Last week, the New York Times published an article that argues that, “The science says that spending precious dollars for climate change mitigation on forestry is high-risk”. It is written by Nadine Unger, an assistant professor of atmospheric chemistry at the School of Forestry and Environmental Studies, Yale University.
Unger’s article, “To Save the Planet, Don’t Plant Trees”, argues that protecting forests and planting trees is not an effective solution to climate change.
Unger’s argument is based on two main points:
- The albedo effect: Forests are dark and absorb more of the sun’s heat than agricultural fields which are lighter and reflect the sun’s heat. (That’s why dark snow in Greenland is such a problem.)
But as Unger points out, climate scientists have calculated that “planting trees in the tropics would lead to cooling, but in colder regions, it would cause warming”.
CIFOR’s Louis Verchot points out that,
Stopping tropical deforestation and increasing tree planting in REDD+ countries, where the albedo effect is smaller than the carbon effect, makes sense from an energy balance point of view.
A commentary by Dan Nepstad of the Earth Innovation Institute and colleagues notes that forests create water vapour and clouds, especially in the tropics. This increases sky albedo (i.e. increases reflectivity), a point that Unger doesn’t consider in her article.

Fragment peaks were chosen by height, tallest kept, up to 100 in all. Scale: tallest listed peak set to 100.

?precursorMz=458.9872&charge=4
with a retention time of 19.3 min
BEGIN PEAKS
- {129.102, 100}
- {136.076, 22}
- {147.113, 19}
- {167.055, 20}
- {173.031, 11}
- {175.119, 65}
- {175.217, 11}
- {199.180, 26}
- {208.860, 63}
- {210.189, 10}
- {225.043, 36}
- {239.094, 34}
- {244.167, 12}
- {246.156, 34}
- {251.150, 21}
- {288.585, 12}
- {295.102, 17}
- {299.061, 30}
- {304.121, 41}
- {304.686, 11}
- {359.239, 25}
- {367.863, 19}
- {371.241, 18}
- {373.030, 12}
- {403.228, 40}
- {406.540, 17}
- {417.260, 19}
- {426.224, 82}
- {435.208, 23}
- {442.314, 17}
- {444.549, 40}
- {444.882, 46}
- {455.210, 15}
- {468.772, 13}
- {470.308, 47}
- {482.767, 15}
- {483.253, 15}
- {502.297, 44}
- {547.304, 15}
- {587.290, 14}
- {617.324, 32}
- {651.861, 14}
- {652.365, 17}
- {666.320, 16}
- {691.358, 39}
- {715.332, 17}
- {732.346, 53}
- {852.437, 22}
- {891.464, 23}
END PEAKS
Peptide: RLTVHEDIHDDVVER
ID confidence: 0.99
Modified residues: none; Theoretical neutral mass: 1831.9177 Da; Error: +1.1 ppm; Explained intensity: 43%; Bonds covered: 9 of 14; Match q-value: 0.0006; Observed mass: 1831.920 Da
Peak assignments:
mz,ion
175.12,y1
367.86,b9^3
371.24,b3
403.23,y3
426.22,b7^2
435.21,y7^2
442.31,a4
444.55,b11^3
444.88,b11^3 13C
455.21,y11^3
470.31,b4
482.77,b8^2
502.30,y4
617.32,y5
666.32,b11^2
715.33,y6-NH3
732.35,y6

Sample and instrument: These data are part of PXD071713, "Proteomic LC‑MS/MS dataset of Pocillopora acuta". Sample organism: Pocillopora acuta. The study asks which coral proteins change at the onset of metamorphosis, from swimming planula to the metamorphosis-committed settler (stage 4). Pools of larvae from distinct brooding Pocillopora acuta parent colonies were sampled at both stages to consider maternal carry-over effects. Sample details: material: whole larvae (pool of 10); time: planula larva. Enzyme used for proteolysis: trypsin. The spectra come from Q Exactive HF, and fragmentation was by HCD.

- Volatile organic compounds: Trees emit gases that help protect them from stresses like heat and insect attack. These volatile organic compounds combine with pollution from fossil fuels to form methane and ozone, both of which are powerful greenhouse gases.
But as Doug Boucher from the Union of Concerned Scientists writes, “reducing fossil fuel pollution is the most direct and effective way to reduce this effect, not blaming the forest”.
The second question relating to volatile organic compounds is whether cooling effect of fewer gases being released is as big as the warming caused by the release of carbon from forests when they are converted to cropland.
In Unger’s recent paper in Nature Climate Change, she calculates the cooling effect of converting forest to cropland between 1850 and 2000 as −0.11 ± 0.17 W/m2. That is, somewhere between -0.28 (cooling) and +0.06 (warming). The IPCC Fifth Assessment Report provides global radiative forcing values of land use change for CO2 of between +0.17 and 0.51 W/m2, and for albedo of −0.15 ± 0.10 W/m2.
Michael Wolosin at Climate Advisers sums up:
So not only is the carbon effect three times bigger than the atmospheric chemistry effect, the underlying article can’t even say with statistical certainty the direction of the atmospheric chemistry effect – whether it is in the direction of causing warming or cooling.
So far, so good, then. A climate scientist who focusses on atmospheric chemistry wrote an opinion piece in the New York Times arguing against planting trees to address climate change. Lots of people responded on the article.